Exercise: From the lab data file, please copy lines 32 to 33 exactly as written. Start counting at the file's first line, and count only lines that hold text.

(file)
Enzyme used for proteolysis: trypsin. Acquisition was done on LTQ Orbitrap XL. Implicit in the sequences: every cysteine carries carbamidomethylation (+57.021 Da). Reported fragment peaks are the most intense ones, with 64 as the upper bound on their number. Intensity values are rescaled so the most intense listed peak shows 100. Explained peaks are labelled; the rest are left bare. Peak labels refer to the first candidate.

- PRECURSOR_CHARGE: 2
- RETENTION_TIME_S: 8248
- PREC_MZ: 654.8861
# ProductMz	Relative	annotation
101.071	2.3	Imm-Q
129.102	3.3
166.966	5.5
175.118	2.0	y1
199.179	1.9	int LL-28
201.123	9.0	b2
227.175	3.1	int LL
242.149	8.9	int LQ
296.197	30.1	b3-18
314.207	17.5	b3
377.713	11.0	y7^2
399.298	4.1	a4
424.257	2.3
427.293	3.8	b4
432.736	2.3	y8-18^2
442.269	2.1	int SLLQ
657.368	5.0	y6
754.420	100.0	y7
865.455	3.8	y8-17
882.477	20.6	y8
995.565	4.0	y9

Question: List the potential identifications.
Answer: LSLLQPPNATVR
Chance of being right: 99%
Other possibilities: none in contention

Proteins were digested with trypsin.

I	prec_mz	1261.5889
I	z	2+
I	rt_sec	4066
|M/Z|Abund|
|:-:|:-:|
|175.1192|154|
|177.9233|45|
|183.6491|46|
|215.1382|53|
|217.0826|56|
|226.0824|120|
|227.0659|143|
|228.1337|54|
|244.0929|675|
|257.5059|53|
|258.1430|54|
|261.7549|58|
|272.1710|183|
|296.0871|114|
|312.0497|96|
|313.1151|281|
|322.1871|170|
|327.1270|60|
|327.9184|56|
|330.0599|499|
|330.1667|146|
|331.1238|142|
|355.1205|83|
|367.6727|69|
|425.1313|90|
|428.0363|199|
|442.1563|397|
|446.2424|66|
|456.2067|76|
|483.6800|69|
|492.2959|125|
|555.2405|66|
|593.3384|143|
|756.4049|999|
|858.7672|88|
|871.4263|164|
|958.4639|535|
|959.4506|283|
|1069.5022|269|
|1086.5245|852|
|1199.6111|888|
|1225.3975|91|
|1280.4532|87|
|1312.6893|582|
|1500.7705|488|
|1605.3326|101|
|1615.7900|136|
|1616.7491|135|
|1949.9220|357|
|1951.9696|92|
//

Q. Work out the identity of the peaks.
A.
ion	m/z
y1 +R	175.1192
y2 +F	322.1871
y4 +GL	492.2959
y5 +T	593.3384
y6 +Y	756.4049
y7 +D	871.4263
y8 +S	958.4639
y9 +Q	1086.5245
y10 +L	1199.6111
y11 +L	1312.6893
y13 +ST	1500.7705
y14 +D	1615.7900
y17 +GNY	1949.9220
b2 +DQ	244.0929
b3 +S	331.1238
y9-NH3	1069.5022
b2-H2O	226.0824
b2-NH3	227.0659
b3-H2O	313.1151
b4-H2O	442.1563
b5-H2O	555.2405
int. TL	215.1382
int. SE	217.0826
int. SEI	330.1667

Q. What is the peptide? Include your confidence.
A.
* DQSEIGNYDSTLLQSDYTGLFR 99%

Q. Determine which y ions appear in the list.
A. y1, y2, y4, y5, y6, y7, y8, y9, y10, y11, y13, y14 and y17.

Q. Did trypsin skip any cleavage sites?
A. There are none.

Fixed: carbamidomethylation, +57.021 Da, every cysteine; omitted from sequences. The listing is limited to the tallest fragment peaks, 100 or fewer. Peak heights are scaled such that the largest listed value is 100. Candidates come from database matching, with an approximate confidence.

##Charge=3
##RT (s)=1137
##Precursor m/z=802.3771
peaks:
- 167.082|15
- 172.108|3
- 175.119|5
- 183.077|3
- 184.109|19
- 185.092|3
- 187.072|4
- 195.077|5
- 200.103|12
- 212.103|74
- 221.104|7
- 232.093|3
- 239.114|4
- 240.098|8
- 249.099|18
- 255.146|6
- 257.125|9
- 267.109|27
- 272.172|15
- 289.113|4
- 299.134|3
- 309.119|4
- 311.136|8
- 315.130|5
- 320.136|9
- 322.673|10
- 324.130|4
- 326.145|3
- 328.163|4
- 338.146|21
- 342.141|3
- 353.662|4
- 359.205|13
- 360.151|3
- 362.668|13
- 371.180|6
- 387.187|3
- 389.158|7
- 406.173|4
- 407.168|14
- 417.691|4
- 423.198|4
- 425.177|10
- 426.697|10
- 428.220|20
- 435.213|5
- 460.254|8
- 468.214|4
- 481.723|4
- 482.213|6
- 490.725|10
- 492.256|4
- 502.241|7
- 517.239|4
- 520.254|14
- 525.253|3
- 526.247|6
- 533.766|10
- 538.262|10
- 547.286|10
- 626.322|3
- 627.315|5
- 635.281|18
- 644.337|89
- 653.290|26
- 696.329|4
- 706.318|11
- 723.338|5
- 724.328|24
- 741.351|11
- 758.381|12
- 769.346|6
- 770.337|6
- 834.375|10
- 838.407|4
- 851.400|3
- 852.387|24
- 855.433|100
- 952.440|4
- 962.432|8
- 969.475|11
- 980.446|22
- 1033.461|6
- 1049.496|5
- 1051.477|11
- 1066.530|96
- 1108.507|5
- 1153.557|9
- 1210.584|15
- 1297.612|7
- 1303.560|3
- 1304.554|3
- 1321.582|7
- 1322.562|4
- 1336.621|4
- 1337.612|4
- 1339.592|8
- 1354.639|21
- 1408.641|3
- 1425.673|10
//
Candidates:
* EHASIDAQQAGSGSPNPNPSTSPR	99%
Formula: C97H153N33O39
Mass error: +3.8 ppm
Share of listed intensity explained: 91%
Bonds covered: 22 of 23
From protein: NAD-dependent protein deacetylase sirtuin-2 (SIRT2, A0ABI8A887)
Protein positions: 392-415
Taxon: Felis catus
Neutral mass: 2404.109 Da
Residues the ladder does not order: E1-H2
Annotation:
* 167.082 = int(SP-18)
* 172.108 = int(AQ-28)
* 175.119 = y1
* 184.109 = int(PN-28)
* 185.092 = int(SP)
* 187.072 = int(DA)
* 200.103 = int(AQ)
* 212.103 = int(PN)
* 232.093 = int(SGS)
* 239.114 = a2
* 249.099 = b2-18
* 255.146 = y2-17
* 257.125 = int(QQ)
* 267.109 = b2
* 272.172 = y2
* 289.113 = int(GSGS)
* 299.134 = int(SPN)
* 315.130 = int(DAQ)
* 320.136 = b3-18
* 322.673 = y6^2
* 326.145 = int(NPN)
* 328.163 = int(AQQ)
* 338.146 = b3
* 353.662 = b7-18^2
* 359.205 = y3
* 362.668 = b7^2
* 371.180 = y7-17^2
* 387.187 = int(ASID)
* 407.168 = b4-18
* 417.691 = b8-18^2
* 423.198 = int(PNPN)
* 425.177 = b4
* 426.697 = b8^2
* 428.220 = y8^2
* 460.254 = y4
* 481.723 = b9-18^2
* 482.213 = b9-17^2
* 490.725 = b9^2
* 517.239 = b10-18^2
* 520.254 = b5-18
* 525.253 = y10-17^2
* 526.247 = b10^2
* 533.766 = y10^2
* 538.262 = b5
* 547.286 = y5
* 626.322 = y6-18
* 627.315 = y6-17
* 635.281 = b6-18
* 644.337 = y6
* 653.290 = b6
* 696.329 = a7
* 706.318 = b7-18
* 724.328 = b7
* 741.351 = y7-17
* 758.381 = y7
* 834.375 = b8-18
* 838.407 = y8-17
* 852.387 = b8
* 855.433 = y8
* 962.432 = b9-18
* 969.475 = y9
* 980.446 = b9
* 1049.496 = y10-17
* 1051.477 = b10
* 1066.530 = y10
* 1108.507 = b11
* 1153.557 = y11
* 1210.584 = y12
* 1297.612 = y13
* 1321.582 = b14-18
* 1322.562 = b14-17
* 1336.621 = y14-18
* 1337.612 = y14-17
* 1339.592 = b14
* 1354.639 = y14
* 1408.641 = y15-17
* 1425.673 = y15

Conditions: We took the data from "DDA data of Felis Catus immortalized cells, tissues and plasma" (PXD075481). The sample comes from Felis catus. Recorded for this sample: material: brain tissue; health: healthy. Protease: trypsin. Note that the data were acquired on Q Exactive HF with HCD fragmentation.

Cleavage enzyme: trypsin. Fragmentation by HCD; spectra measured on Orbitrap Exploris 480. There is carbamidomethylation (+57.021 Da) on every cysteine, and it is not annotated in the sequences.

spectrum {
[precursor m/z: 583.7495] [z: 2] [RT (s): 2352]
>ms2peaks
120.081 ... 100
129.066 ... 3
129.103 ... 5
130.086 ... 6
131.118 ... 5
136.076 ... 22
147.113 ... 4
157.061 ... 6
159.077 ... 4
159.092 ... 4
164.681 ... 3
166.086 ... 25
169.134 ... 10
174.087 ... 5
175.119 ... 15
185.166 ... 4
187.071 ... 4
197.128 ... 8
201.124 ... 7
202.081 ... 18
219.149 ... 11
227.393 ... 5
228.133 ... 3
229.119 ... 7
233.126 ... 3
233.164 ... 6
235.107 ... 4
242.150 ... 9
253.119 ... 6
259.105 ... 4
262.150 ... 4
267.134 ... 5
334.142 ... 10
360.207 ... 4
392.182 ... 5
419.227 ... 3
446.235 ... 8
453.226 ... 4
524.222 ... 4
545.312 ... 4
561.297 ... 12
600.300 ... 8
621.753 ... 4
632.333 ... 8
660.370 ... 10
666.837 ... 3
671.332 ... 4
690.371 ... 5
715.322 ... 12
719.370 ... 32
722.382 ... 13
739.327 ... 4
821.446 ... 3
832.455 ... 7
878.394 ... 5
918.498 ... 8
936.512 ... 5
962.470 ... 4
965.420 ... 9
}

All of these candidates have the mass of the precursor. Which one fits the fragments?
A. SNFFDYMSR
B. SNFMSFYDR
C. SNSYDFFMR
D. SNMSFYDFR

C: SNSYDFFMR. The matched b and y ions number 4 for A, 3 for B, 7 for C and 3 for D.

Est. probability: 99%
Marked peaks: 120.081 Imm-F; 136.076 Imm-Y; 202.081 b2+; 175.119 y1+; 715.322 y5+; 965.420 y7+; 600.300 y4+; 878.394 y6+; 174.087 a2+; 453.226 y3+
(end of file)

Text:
I	prec_mz	1261.5889
I	z	2+